The Student Site of Castilleja School


The Student Site of Castilleja School


The Student Site of Castilleja School


Wildfire smoke weighs on student and faculty well-being at Castilleja

Michaela Miller
California wildfires and a high AQI this year are affecting the mental health of Casti students.

Two weeks ago, Castilleja students and faculty were affected to various degrees from smoke, stemming from northern California forest fires.

“I walk to the train station every morning. I take the train back and I walk back home, so I’m outdoors a lot. Every day I’m outdoors,” Yamel Núñez-Castro, one of the new English teachers this year and an avid trail runner, said. “And [the smoke] hasn’t stopped me.” She, like many others, had to get to school (or work), had to get home.

However, others feel that smoke affected them more so, even in enclosed spaces: “I dance, and so I went to class which was in a building, which was enclosed, and you could feel it and you could taste it in there, in our classes,” Wendy Cruz, Director of Counseling, said.

On that Wednesday, Sept. 20th, the Air Quality Index (AQI) had reached 150, “which is [Castilleja’s] threshold to close doors and windows, turn air purifiers to the highest setting, and move all activities indoors,” as mentioned in interim Head of School Kathy Layendecker’s email.

Though Layendecker’s email implied that outdoor sports would be moved inside or canceled, some student-athletes said they still felt uncertainty about whether or not there would be a sports practice or game. For some Upper School students, there was also the added unpredictability about whether or not they would need to student coach that afternoon – which could, in turn, affect work time and commitment to clubs or extracurriculars.

“I think it was just the uncertainty that was just really hard,” said student coach and water polo player Riley Sterling ‘24. She said she received constant emails about updates on water polo practice and the middle school practices that she was student coaching. One minute, practice would be on, and the next, practice would be off.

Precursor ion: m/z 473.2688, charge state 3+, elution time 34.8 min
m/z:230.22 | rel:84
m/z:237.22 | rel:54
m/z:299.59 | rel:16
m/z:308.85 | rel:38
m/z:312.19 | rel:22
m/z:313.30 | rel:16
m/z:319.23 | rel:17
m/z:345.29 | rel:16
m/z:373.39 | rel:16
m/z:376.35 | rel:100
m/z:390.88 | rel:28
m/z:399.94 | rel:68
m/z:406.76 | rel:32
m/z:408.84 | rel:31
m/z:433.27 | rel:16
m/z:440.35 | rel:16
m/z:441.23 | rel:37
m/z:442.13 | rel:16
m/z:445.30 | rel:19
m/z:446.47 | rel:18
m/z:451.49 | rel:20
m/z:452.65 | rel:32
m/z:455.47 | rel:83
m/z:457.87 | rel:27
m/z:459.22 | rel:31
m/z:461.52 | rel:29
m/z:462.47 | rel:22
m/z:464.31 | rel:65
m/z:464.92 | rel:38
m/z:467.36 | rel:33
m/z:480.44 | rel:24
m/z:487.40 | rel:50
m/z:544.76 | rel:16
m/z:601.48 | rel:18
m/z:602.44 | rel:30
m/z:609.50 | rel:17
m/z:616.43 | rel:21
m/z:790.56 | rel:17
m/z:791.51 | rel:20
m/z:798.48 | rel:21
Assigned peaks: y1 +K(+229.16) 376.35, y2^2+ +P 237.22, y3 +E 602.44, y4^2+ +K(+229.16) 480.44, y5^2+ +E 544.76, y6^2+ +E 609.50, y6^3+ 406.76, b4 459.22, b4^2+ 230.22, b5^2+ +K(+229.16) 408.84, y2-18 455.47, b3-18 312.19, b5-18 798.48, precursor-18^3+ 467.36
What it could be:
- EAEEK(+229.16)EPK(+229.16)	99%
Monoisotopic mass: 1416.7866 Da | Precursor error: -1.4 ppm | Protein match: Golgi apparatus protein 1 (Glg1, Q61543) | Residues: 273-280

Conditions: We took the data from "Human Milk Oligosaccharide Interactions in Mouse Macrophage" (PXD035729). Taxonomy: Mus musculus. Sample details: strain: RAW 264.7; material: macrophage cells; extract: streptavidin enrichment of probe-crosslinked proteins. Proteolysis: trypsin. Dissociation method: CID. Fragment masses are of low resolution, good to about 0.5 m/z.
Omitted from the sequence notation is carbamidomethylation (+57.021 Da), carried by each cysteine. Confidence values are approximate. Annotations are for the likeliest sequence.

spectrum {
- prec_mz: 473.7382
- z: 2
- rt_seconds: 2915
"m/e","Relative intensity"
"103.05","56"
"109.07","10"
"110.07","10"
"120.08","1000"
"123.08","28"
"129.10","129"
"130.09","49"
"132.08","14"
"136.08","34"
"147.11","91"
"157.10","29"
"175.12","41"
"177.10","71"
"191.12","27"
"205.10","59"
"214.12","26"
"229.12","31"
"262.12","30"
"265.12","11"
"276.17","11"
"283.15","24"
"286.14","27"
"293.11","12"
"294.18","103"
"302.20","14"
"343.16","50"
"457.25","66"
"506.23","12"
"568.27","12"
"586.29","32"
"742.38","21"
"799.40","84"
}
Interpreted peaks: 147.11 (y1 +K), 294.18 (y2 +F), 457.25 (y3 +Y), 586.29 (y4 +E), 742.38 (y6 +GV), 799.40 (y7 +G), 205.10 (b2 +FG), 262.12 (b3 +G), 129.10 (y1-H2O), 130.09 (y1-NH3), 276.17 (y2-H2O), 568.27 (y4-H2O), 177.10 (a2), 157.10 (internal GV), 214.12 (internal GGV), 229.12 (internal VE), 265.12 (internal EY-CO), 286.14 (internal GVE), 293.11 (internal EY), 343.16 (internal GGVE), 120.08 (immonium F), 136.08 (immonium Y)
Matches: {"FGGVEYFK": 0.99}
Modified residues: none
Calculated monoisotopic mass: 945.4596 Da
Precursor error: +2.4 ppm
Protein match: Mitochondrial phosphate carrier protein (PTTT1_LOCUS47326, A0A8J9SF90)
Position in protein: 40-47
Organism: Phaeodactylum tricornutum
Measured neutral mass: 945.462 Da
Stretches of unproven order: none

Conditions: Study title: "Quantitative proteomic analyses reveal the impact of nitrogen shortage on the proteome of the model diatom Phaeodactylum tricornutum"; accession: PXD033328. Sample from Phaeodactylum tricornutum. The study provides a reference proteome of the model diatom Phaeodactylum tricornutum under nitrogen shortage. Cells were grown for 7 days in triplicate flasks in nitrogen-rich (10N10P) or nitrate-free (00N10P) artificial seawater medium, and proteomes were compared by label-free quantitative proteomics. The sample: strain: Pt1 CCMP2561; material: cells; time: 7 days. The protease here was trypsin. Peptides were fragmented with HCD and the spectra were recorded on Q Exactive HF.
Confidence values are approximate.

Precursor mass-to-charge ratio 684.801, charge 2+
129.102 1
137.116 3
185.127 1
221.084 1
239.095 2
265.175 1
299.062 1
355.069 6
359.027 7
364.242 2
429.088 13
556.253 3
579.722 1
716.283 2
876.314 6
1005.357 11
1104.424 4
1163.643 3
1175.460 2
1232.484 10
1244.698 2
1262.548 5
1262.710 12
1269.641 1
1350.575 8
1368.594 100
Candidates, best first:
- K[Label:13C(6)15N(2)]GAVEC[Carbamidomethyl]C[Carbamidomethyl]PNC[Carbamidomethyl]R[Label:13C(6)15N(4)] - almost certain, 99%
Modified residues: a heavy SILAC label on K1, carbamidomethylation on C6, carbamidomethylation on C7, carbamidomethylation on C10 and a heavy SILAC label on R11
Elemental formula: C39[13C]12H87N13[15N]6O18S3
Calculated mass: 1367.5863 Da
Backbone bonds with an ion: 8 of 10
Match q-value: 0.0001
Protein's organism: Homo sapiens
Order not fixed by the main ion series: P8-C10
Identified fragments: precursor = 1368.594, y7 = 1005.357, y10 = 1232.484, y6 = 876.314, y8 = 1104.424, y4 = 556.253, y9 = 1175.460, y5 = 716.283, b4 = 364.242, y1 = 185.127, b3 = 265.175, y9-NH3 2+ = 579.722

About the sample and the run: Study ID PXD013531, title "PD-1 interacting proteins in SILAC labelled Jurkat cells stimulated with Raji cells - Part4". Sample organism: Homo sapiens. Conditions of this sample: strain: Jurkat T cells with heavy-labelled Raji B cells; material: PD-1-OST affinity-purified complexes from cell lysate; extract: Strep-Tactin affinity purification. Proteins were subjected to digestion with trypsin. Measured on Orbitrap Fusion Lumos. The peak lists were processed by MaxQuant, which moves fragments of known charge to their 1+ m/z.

The same applied to games, and many athletes like Sterling would need to mentally prepare throughout the entire day. Knowing that a game was canceled one minute, then finding out ten minutes later that it was back on, was simply just hard.

Athletes and teachers also had to make a choice based on their values – “I don’t want to be living in fear, I want to be able to move and I guess I kind of just have to make the best of it.” Núñez said. She said it was the choice between valuing physical health versus mental health.

“Getting some air, getting some exercise. I sleep better, I’m in a better mood, I, in general, feel better,” Núñez said. On one hand, these decisions can be challenging for student-athletes and teachers – particularly for those who are sensitive to smoke, especially on days with high AQI. On the other hand, there are others who don’t even get a choice. “I think it’s kind of frustrating because I know so many people, including my parents, that work outdoors; and so it’s like there isn’t a choice for them. If you’re, if you have to fix the roof of a house, you have to fix the roof, whether or not the air quality is great,” Núñez said. “How do we accept the world that we’re in when it’s toxic and also, how do we not get depressed by it?”